When he was a young boy, Fayetteville mayor Lioneld Jordan and his friends would collect the porcupine-like burrs of the Ozark Chinquapin and hammer the husks with the heels of their shoes to get the acorn-sized "chinkeypins" inside. They'd fill their pockets with these nuts for snacking or for trading currency. With a flavor that's been compared to Hawaii's famous macadamia nuts, this food of the forest was in high demand by all kinds of critters including kids.
Once upon a time this tree, a member of the chestnut family, and not to be confused with a chinkapin oak, had ranges extending into Texas, Louisiana, Alabama, Mississippi, Georgia, the Carolinas, and beyond as well as the Ozark regions in Missouri and Arkansas where it got its name. But, by the 1950s an invasive blight, believed imported with Chinese chestnut trees decades earlier, had infected and begun to ravage the native American chestnut and its cousins. An estimated 3 billion chestnuts died and with them went a keystone food source for wildlife and humans. National Geographic describes a keystone species as, "an organism that helps define an entire ecosystem. Without its keystone species, the ecosystem would be dramatically different or cease to exist altogether."
Believed to be gone forever, the Ozark Chinquapin was somewhat forgotten until recent years when a few survivors have been identified. However, quite often these survivors are just root sprouts from dead stumps. Some even manage to grow for a few years before the blight finds them and the dying and resprouting begins again. But some, about 1% to 2% of these surviving wild trees, are miraculously still flowering and fruiting. And here a love story begins.
It takes passion to pursue something others have declared hopeless, but that's what makes some folks tick. They don't like and are challenged by the word "hopeless." In the case of this tree, Missouri State Parks naturalist (now retired) Steve Bost became a relentless investigator in search of what still might be out there. Guided by tips from Ozarkers and obsession, in 2006 he found a living adult chinquapin on an Arkansas hilltop. By 2021 he had tracked down about 47 trees, mainly in Arkansas and Missouri, although the searches have covered many miles in several states.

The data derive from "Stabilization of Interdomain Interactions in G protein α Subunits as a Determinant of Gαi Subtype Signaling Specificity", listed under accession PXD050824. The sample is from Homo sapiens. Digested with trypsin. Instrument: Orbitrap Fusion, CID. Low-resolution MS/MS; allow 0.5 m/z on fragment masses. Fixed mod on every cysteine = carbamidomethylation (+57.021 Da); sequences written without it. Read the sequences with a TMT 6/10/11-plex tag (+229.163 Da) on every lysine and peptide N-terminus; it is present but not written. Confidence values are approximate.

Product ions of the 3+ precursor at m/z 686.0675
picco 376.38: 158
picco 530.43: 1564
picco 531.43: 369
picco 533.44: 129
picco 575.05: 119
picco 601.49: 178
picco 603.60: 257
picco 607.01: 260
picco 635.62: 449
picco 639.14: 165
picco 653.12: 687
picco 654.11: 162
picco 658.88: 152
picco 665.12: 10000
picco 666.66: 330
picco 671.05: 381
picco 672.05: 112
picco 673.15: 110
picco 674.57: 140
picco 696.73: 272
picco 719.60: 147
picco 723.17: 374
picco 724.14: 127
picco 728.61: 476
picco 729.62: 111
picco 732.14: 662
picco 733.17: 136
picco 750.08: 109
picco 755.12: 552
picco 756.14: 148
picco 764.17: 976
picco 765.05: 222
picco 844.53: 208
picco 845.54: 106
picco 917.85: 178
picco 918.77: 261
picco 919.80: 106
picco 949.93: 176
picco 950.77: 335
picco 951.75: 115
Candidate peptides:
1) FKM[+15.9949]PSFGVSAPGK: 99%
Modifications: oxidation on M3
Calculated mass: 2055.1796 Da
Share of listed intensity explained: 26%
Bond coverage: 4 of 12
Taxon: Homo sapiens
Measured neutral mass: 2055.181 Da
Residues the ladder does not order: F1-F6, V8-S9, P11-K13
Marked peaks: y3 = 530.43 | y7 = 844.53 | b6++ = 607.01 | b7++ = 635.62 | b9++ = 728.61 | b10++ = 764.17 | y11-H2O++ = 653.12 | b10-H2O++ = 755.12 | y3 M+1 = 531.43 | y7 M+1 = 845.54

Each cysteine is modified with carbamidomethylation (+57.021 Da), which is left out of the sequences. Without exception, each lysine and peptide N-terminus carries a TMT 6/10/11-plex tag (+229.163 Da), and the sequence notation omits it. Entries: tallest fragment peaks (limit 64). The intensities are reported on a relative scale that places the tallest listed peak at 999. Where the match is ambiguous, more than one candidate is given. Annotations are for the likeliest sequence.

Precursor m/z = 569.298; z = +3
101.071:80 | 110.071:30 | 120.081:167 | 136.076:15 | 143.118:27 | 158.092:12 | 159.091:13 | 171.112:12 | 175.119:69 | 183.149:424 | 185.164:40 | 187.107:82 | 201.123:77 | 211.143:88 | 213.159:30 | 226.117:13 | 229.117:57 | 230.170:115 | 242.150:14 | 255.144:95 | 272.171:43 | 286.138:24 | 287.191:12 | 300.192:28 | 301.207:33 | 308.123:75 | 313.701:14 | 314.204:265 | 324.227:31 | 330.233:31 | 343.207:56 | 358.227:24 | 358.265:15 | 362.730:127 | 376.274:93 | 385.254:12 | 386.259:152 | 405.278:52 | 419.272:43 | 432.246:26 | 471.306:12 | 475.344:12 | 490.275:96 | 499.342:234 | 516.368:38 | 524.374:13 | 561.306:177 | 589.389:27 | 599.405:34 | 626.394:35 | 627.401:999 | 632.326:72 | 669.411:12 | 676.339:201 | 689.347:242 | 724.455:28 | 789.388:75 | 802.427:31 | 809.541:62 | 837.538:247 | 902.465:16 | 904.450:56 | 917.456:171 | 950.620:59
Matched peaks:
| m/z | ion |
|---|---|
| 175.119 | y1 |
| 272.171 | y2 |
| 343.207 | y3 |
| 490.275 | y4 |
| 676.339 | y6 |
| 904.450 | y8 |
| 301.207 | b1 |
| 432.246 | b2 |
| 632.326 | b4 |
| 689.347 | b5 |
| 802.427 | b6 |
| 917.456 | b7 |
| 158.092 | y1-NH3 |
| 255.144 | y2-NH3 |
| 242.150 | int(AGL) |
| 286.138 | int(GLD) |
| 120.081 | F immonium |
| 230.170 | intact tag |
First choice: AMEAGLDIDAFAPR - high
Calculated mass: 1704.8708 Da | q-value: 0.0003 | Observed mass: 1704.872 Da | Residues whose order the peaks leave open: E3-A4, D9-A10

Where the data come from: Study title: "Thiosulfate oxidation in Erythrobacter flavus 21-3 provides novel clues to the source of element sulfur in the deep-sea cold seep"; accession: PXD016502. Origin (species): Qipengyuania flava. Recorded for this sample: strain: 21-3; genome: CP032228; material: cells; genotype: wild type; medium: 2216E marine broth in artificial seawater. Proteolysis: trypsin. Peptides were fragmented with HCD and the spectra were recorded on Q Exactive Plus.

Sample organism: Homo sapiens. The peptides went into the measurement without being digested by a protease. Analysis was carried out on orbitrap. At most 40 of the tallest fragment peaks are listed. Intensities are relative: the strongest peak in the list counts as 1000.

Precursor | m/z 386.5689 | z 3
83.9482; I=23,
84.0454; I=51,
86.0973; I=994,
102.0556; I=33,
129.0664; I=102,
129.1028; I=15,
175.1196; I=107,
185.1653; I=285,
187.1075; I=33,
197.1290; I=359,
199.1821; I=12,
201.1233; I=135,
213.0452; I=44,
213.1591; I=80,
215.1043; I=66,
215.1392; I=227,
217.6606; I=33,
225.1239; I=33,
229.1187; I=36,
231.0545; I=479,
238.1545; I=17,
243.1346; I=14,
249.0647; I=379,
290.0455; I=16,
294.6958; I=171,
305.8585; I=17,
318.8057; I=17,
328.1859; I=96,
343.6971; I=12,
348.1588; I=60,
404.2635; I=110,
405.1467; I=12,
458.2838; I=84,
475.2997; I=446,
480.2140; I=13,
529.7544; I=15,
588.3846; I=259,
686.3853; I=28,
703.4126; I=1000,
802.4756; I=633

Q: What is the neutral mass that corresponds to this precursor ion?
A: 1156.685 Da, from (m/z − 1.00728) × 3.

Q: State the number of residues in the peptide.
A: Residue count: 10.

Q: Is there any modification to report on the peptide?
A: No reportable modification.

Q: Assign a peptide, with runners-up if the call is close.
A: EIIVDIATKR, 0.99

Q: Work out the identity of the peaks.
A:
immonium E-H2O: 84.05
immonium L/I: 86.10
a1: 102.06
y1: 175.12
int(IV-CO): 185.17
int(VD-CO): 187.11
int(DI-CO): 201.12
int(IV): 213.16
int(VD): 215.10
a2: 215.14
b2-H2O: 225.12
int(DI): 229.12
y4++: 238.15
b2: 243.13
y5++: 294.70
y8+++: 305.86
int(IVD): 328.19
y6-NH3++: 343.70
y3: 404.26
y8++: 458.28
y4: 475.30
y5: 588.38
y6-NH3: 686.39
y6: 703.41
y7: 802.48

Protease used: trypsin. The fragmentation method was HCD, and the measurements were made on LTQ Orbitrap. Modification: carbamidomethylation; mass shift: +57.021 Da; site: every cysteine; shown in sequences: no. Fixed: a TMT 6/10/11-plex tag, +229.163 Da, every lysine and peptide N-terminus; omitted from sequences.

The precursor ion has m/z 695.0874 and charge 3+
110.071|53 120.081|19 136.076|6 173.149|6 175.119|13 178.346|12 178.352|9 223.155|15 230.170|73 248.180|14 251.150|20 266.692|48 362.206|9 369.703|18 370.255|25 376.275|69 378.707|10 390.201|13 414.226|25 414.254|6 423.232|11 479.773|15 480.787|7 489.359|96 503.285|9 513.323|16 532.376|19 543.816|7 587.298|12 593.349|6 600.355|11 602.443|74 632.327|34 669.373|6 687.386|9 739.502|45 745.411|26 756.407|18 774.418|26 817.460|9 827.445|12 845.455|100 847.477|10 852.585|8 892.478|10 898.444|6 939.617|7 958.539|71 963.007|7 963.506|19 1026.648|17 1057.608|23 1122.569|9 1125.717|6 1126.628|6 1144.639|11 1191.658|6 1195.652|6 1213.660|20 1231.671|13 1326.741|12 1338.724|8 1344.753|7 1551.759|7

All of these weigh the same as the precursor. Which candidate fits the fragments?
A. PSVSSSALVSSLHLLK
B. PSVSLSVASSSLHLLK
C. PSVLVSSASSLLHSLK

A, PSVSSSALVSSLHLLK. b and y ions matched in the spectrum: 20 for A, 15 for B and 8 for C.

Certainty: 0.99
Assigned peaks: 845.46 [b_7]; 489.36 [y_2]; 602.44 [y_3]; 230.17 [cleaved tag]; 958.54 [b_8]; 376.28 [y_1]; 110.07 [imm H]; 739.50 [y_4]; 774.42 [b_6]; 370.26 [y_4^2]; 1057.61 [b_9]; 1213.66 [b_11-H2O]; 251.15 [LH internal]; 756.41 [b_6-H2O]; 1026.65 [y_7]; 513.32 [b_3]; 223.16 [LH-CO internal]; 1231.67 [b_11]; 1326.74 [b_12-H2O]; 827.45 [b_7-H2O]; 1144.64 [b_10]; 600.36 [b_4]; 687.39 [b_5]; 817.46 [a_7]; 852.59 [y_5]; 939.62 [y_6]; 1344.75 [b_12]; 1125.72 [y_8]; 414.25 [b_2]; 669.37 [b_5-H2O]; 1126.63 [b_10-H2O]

By 2007 Bost had founded the Ozark Chinquapin Foundation, and its devoted volunteers continue researching these biological remnants. They collect pollen and hand-pollinate the healthy survivors, collect their seed, establish test plots, and grow seedlings, all tedious procedures.
With trees, decades can pass before getting data that reflect success, and things are looking good so far. But this is a very fragile stage and seed producing trees need protection from foragers and life's mishaps. Young trees need protection from fire, herbicides, and nibbling wildlife.
Taking care to keep this resistant Castanea ozarkensis genetic line as pure as they found it, these chinquapin devotees are working for a day when this valuable tree is once again a major player in forest ecosystems. That's asking a lot considering the tremendous changes in the botanical makeup of forests since the tree essentially disappeared, and, of course, from whatever climate change is doing to all forests.
Their research is diversified. There are ongoing studies on the nutritional value of chinquapins (one of the highest of all nuts); tests on leaves to determine blight resistance strength of genes (work that Bost's daughter, Leslie, is pursuing); pollinator identification and behavior; medicinal properties (Native Americans and early settlers used the bark for numerous ailments); wildlife reproduction links to the chinquapin's heavy annual nut production, etc. This wondrous hardwood is also willing to live on rocky slopes and ridges, is drought tolerant, and has rot-resistant wood once used for fence posts, railroad ties, barrels, furniture, and barns.
The Ozark Chinquapin Foundation (ozarkchinquapin.com) memberships help keep the restoration of these trees ongoing and when available, seeds and planting instructions will be provided to members if they wish to personally help bring the Ozark Chinquapin back.
Donna and Kelly Mulhollan, the musical duo Still On the Hill, serve on the foundation's board and have hosted educational chinquapin programs. They also perform their chinquapin song (https://www.youtube.com/watch?v=PV4FRNQItJM), which weaves in Mayor Jordan's childhood memory.
"Grandpa says when times were tough, we'd count on that old tree.
"Fightin' off squirrels, we'd gather nuts and feed our family.
"To keep them pods from poking you, us kids would whack em' with a shoe.
"Fill our pale and our pockets too, and eat em' all the way to school."